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Thailand’s Rule of Law & Human Rights

The 2007 Constitution guarantees the human dignity, rights and liberties and equality of the people. However, key human rights issues remain a concern, including freedom of religion, freedom of expression, access to information, and community rights. For example, lèse majesté laws criminalize criticisms of the royal family and royal policies and are often used a tool to curtail freedom of expression, public opinion, and internet freedoms.

The Office of the National Human Rights Commission of Thailand (NHRCT), which came into existence in 1999 and began operating in July 2001, is an independent organization established by the 1997 Constitution with a mandate for the promotion and protection of human rights. NHRCT prepares reports of human rights violations that include specific details of the violations and suggestions for appropriate remedial measures. In order to conduct its investigations, NHRCT has the power to demand relevant documents or evidence from any person or summon any person to give statements of fact. While the Commission has no power to enforce or sanction a violator’s non-compliance, it can bring cases to the Court of Justice, Administrative Court and Constitutional Court for review.

Other national institutions relevant to the promotion and the protection of human rights and rule of law include the Office of the National Anti-Corruption Commission, the Office of the Ombudsman Thailand, the Law Reform Commission, the Parliamentary Committee on Justice and Human Rights, the Parliamentary Committee on Vulnerable Groups Affairs, the Constitutional Court of the Kingdom of Thailand, and the Office of the Election Commission of Thailand. There are also several bodies within the Senate, including the Committee on Good Governance; Committee on Human Rights, Rights and Liberties and Consumer Protection; Committee on Justice and Police Affairs; Committee on Political Development and Public Participation.

Thailand is a signatory to the Rome Statute and party eight of nine international human rights treaties, namely, the International Convention on the Elimination of All Forms of Racial Discrimination (ICERD), the International Covenant on Civil and Political Rights (ICCPR), the International Covenant on Economic, Social and Cultural Rights (ICESCR), the Convention on the Elimination of All Forms of Discrimination against Women (CEDAW) and its Optional Protocol, the Convention against Torture and Other Cruel, Inhuman or Degrading Treatment or Punishment (CAT), the Convention on the Rights of the Child (CRC) and its three Optional Protocols, and the Convention on the Rights of Persons with Disabilities (CRPD). Thailand is a signatory to the International Convention for the Protection of All Persons from Enforced Disappearance (CPED).

Despite constitutional guarantees of human rights, various human rights challenges were reported and highlighted during the Universal Periodic Review (UPR) session in October 2011. Especially of concern was the situation of vulnerable groups, notably migrant workers and their families. The Report of the UPR Working Group also focused on the ongoing security issues in the southern part of Thailand which involved protracted violence. The Government aims to address this matter through reconciliation and other peaceful means. The Report also highlighted alleged restrictions imposed on the freedom of expression, especially through the use of the lèse majesté laws.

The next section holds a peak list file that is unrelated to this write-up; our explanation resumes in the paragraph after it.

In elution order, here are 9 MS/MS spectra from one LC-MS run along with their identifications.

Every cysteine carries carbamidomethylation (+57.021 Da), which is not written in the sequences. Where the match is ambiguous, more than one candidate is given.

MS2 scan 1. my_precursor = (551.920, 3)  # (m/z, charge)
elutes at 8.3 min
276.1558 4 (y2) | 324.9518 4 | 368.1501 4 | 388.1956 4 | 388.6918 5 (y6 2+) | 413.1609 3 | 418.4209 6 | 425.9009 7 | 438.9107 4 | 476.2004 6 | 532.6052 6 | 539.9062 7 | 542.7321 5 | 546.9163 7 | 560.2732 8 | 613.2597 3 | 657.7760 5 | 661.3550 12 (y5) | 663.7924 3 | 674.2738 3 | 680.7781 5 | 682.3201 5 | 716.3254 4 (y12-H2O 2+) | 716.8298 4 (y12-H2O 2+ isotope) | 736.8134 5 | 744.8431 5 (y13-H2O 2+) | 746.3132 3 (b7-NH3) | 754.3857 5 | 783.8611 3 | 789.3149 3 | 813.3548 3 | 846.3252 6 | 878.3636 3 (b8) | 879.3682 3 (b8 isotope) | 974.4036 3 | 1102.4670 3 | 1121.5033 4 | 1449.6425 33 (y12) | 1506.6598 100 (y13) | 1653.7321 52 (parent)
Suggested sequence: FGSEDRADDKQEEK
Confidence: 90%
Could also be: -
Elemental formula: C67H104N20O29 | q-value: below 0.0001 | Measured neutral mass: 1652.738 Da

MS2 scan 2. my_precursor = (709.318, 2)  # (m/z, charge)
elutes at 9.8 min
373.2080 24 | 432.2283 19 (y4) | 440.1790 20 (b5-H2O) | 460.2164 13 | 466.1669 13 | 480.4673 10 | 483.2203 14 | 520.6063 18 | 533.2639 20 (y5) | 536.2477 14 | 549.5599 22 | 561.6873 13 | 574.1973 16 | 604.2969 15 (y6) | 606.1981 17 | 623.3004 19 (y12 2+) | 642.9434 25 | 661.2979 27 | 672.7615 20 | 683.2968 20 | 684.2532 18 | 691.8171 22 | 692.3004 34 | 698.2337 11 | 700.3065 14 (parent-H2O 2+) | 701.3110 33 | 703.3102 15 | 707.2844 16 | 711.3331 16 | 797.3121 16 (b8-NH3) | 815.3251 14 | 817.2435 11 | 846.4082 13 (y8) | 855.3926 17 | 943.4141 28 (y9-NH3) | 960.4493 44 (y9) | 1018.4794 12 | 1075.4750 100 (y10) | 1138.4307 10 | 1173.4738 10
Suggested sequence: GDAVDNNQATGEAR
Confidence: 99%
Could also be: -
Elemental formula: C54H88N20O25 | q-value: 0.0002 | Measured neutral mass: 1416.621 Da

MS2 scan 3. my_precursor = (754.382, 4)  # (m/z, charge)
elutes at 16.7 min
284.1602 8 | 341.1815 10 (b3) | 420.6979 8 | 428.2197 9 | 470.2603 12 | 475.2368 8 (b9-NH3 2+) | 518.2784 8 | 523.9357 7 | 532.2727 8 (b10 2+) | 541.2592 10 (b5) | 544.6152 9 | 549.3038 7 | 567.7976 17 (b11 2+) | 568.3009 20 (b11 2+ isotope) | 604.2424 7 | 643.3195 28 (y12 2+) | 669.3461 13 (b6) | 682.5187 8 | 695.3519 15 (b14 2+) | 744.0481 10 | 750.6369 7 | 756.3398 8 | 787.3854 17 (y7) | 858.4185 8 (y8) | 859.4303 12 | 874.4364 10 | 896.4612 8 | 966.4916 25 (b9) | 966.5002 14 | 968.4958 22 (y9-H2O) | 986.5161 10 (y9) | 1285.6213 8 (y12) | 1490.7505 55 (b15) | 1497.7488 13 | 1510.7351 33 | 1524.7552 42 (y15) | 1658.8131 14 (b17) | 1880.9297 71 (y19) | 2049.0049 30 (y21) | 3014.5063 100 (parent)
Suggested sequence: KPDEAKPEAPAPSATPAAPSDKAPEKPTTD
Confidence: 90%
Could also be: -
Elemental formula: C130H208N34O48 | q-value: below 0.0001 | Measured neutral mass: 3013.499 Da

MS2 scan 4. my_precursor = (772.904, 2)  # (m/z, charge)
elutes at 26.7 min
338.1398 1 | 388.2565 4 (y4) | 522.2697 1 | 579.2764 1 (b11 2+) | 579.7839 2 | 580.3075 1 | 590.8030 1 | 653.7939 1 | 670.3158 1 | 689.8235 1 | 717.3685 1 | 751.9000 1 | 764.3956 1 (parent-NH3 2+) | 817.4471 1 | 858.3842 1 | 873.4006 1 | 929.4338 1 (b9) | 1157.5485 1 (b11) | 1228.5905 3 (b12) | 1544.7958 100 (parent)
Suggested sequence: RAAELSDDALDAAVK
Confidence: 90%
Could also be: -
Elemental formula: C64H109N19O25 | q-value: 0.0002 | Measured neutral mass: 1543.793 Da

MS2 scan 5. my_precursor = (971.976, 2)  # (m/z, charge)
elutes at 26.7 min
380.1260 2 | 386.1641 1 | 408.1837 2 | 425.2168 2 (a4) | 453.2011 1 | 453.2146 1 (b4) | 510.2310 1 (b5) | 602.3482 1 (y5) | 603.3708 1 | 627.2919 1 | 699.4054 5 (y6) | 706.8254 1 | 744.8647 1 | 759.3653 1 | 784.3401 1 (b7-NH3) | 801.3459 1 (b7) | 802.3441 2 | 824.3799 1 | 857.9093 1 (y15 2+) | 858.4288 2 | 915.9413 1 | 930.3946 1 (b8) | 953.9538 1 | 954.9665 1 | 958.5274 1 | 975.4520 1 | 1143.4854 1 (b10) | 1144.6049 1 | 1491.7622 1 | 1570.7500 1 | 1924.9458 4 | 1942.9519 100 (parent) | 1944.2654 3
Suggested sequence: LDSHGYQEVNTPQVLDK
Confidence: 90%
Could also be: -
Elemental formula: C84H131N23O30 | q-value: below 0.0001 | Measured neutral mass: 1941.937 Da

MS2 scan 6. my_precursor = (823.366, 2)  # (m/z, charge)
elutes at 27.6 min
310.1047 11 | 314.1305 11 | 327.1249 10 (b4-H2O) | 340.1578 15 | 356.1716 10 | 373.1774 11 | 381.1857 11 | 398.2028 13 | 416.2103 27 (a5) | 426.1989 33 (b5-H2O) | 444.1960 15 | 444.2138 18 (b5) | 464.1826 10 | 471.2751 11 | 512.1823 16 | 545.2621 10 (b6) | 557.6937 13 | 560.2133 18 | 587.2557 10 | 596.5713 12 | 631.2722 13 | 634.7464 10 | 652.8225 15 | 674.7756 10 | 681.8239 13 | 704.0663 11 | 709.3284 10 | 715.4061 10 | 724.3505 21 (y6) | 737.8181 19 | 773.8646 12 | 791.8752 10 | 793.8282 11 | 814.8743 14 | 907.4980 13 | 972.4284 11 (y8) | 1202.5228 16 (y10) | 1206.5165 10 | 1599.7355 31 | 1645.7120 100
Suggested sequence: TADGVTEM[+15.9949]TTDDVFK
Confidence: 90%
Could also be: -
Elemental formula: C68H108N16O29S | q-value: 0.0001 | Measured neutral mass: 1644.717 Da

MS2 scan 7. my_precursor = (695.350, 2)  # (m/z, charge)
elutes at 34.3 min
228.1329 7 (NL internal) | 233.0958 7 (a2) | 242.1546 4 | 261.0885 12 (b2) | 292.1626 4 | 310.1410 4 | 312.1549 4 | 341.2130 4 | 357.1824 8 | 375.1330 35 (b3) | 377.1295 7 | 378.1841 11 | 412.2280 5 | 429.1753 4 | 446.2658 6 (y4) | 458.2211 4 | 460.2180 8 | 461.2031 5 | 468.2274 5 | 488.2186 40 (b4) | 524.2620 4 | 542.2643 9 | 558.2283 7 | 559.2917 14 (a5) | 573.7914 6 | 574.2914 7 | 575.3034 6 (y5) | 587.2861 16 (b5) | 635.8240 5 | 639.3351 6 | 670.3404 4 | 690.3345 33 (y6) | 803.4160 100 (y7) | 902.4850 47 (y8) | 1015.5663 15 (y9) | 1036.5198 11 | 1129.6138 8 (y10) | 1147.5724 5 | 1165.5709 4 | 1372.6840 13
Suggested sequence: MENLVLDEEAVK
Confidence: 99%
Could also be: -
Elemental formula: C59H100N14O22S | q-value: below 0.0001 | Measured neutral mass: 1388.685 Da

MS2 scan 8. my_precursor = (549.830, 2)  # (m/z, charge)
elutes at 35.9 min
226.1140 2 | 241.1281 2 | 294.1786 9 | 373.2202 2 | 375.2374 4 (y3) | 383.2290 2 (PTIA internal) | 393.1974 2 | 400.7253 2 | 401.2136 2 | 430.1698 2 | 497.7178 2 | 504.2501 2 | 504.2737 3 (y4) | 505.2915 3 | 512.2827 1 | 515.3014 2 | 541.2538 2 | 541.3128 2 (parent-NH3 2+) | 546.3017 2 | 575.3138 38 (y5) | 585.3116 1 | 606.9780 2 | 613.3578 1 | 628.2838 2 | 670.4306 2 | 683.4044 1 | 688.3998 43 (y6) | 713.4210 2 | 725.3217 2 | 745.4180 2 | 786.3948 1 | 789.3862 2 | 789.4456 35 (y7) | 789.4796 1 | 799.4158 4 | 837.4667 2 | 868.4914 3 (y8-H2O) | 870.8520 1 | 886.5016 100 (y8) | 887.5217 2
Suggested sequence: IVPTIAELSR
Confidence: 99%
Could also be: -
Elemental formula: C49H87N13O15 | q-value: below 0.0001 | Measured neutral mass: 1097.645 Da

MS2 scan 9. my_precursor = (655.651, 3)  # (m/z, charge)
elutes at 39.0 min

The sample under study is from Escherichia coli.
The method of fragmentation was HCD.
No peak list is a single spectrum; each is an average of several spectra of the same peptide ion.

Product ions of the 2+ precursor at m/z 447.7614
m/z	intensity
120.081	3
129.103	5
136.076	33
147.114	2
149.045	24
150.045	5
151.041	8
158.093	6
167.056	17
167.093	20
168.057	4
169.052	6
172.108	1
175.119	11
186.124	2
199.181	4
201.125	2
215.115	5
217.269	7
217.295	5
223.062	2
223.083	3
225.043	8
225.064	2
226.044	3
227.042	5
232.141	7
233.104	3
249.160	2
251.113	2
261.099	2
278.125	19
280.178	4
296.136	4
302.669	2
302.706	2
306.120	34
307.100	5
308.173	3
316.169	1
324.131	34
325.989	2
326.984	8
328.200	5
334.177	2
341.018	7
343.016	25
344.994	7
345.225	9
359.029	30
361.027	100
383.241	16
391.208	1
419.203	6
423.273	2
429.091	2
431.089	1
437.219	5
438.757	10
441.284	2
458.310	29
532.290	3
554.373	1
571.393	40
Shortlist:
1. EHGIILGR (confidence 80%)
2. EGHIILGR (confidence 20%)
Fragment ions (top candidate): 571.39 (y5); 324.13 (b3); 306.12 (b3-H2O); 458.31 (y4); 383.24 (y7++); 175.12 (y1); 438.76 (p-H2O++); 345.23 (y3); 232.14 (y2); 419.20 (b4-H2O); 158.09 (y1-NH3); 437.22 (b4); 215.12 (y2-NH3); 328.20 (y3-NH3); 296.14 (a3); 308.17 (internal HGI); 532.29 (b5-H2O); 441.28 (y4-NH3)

Thailand accepted 134 UPR recommendations which include, among others:

  • Ratify or accede to international treaties including the International Convention on the Protection of All Persons from Enforced Disappearance, the UN Convention against Transnational Organized Crime and its Protocols, and Palermo Protocol;
  • Withdraw all reservations to Article 16 of the CEDAW and Article 18 of the CRPD;
  • Include a definition of torture, which in line with Article 1 of CAT into the Criminal Code, enactment of legislation criminalizing torture;
  • Issue standing invitations to all special procedures;
  • Provide capacity building of law enforcement personnel through human rights trainings;
  • Adopt necessary measures to eradicate and eliminate violence against women and negative stereotyping;
  • Take efforts to eradicate human trafficking and child pornography.

Since 2003, eight visits of the UN special procedures have been undertaken at the invitation of the Thai Government, including the visits of the Special Representative of the Secretary-General on the situation of human rights defenders (2003), Special Rapporteur on trafficking (2011), and Special Rapporteur on safe drinking water and sanitation. However, to date, Thailand has yet to allow the visit of the Special Rapporteur on extrajudicial, summary or arbitrary executions although a request has been made four times in 2005, 2007, 2008 and 2010.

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